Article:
Bobby Brown uncensored: the controversial singer tells his side of the story in BET special
On a hot August day in Hollywood, Bobby Brown is giving “Bobby Brown” a lesson in how to have sex.
The singer is sitting next to actor Woody McClain, who plays Brown in BET’s “The Bobby Brown Story,” a two-part film premiering Sept. 4 about the popular and infamous R&B bad boy known for both his string of monster hits — with his group New Edition and as a solo act — and his headline-grabbing offstage behavior, much of it linked to his stormy marriage to the late artist Whitney Houston.
McClain, who portrays a younger Brown in the project, recalled what it was like to channel Brown’s wildly sexual antics in concert that were so explicit Brown was once arrested for simulating sex on stage and violating a Columbus, Ga., “anti-lewdness” law in 1989. As the talk turned to the film’s numerous sex scenes, McClain told Brown how closely he had studied the singer’s raunchy mannerisms.
“I’m like, ‘Am I doing it right?’ ” McClain joked to Brown, referring to him affectionately as “Mom.”
“Naw, you gotta do it like this” Brown responded, bouncing to his feet. The 49-year-old began thrusting his hips and pumping his arms in a rapid-fire, simultaneous motion. ”You gotta break that back!” He laughed as he sank back into the couch, and even the presence of a female reporter did not inhibit his rowdy behavior.
The singer gets a producer credit on the two-part movie, which intimately covers his roller-coaster life and career. The project follows the network’s successful 2017 miniseries “The New Edition Story”, about the seminal boy group that launched Brown.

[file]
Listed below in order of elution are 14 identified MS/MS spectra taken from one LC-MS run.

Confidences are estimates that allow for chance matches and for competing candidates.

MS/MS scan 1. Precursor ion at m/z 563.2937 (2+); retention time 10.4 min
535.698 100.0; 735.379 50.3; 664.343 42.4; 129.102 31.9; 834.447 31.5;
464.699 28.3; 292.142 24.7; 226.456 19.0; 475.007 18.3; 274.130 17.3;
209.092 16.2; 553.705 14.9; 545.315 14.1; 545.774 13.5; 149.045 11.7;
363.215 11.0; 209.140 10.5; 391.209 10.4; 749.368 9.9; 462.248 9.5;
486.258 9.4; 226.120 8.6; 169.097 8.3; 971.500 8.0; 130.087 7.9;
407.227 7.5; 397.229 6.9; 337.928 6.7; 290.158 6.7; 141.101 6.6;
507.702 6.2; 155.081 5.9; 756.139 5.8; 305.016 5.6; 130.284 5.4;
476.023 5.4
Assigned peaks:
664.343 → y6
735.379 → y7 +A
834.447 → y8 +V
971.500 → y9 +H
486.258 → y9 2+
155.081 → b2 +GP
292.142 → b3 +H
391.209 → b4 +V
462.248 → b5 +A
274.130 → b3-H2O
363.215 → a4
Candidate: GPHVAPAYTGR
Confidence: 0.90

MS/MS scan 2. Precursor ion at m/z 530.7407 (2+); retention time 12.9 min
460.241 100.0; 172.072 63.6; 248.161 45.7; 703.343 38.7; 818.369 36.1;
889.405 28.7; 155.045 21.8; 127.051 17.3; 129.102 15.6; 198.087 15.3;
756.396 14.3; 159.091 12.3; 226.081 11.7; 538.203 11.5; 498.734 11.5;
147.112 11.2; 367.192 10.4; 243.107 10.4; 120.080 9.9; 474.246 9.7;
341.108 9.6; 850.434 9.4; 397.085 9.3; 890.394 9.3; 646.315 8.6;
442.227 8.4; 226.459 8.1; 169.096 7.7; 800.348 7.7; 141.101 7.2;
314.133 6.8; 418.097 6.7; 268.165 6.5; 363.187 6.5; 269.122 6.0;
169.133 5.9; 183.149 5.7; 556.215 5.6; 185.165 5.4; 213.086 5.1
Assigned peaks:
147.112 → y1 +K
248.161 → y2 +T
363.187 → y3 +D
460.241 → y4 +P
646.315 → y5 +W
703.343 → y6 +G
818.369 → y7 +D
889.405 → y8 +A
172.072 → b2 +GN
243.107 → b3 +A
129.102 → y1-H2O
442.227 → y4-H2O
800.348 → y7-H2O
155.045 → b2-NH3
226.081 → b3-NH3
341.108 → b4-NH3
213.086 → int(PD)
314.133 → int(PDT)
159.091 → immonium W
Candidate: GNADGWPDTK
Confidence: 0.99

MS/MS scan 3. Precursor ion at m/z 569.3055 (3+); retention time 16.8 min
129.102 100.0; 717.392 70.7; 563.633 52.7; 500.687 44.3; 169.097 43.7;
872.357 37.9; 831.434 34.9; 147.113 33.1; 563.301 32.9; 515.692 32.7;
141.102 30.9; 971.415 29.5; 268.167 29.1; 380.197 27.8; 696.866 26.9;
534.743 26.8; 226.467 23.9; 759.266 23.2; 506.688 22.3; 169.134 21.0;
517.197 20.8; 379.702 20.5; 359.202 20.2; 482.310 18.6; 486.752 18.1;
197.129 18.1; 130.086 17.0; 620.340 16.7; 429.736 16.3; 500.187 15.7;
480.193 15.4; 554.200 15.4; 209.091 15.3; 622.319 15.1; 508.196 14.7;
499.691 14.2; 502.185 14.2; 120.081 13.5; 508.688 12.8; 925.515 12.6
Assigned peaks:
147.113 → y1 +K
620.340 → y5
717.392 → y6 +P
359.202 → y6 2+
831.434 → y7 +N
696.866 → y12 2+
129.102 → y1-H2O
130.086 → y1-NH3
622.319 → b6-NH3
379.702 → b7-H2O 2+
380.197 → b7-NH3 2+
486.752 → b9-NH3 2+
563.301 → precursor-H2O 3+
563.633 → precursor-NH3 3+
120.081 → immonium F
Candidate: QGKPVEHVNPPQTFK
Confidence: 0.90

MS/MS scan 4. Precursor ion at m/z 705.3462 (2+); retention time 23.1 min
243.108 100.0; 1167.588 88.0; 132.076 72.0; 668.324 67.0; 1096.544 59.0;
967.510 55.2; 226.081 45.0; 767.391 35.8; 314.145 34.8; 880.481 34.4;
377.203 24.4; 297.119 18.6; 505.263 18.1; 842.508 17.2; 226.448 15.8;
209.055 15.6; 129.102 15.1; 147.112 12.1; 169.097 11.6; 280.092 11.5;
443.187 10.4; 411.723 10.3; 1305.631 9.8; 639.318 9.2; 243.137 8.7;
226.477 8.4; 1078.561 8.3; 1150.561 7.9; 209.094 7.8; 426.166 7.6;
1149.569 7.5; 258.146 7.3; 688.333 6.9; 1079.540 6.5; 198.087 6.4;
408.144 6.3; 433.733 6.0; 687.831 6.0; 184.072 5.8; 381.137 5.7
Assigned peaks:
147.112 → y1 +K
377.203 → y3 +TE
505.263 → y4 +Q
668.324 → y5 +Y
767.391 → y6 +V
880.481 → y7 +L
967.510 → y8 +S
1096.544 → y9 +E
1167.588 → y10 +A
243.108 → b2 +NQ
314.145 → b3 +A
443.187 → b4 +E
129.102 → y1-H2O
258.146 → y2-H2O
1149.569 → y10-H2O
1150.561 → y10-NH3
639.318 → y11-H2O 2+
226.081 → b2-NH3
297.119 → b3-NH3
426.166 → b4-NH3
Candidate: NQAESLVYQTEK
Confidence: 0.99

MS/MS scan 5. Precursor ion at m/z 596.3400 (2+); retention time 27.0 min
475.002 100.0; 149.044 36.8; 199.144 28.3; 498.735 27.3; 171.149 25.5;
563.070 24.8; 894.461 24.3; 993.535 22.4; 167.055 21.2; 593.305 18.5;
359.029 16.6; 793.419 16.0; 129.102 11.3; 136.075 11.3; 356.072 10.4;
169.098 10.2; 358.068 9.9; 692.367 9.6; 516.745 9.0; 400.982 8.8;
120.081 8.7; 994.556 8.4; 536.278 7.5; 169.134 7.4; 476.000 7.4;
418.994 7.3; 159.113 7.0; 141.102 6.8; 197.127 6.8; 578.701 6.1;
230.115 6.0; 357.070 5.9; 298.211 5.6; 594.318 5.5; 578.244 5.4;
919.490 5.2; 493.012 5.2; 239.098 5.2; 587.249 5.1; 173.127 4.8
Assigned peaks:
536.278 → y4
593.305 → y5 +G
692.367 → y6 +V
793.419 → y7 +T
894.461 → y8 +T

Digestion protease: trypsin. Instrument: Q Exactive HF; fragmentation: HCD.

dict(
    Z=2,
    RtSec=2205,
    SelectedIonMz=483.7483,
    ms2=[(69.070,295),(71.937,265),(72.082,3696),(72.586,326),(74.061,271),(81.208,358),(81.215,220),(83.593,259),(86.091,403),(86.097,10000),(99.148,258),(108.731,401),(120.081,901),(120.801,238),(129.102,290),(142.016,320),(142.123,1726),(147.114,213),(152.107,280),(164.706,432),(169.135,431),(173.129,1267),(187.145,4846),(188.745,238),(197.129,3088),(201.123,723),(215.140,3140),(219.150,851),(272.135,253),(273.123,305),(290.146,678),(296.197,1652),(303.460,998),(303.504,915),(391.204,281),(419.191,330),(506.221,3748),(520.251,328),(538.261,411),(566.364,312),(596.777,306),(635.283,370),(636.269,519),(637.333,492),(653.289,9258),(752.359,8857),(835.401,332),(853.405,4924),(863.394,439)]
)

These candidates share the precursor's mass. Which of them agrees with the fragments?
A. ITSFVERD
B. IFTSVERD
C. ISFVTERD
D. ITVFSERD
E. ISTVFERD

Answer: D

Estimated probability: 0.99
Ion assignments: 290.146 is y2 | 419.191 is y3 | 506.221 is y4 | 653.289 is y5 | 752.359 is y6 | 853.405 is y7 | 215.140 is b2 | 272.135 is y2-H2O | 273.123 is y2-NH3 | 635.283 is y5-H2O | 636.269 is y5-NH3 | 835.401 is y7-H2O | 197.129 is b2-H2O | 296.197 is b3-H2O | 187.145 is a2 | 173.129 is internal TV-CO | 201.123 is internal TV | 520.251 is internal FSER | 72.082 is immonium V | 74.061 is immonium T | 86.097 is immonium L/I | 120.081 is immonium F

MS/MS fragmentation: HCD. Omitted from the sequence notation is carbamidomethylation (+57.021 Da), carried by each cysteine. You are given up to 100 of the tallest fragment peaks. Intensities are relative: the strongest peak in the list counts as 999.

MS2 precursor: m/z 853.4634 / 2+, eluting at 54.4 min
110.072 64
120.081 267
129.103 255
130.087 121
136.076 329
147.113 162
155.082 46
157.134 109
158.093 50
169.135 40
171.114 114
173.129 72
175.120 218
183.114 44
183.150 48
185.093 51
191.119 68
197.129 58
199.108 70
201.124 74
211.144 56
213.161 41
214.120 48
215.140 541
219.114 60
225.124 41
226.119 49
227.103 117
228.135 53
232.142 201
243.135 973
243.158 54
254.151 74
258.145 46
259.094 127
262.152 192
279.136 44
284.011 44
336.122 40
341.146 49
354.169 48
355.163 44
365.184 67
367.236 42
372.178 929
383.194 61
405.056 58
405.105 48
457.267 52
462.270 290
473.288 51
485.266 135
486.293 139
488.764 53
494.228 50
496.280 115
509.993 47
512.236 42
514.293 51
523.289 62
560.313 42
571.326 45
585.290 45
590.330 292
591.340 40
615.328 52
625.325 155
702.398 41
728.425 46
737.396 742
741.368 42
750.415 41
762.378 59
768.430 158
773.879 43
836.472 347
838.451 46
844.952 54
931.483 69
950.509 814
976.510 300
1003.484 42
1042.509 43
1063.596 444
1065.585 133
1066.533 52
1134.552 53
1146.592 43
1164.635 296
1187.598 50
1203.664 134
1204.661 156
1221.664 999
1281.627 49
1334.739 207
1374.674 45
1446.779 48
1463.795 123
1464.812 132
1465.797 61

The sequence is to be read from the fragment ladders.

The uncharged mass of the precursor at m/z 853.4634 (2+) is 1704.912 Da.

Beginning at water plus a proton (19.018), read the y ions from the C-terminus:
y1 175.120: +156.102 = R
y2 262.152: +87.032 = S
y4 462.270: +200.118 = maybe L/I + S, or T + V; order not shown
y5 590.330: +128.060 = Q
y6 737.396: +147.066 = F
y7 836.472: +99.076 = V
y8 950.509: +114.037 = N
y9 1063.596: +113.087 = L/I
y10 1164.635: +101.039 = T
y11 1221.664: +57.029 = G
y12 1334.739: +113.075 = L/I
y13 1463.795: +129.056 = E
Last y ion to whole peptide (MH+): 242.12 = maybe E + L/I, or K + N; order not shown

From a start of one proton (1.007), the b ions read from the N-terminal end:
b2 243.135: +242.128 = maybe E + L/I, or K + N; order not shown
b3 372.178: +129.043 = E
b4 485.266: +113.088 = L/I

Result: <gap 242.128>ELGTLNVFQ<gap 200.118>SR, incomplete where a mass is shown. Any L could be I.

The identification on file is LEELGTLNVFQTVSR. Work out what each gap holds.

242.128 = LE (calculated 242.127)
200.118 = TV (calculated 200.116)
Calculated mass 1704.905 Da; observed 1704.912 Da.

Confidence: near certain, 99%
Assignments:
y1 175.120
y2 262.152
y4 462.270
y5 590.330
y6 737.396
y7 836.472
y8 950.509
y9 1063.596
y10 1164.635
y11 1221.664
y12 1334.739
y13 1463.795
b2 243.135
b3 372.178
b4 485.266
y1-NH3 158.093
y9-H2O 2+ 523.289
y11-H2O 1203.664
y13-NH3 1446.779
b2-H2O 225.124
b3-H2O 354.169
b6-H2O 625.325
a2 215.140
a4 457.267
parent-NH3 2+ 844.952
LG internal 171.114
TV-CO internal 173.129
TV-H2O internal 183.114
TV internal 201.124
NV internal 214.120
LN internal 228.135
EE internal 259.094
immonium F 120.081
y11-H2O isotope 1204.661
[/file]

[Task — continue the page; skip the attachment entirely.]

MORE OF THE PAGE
BET hopes to repeat the success of that film — Parts 1 and 3 of the “The New Edition Story” were the network’s highest-rated and most-watched telecast in five years. The project also arrives 30 years after the release of “Don’t Be Cruel,” Brown’s massively popular album that ushered the hip-hop and R&B fusion sound called “new jack swing” into the mainstream and solidified his place as a successful solo artist.
“The Bobby Brown Story” begins with the singer’s dramatic exit from New Edition. It spans 30 years, following his solo career, marriage to Houston and the death of their daughter, Bobbi Kristina Brown, in 2015. It even touches on the 2005 Bravo reality show “Being Bobby Brown” and Houston’s infamous “crack is whack” interview with Diane Sawyer in 2002.
The stakes are high for Brown. The project comes on the heels of two documentaries released within a year of each other , “Whitney” and “Whitney: Can I Be Me” which have thrust the couple’s tempestuous relationship back into the spotlight.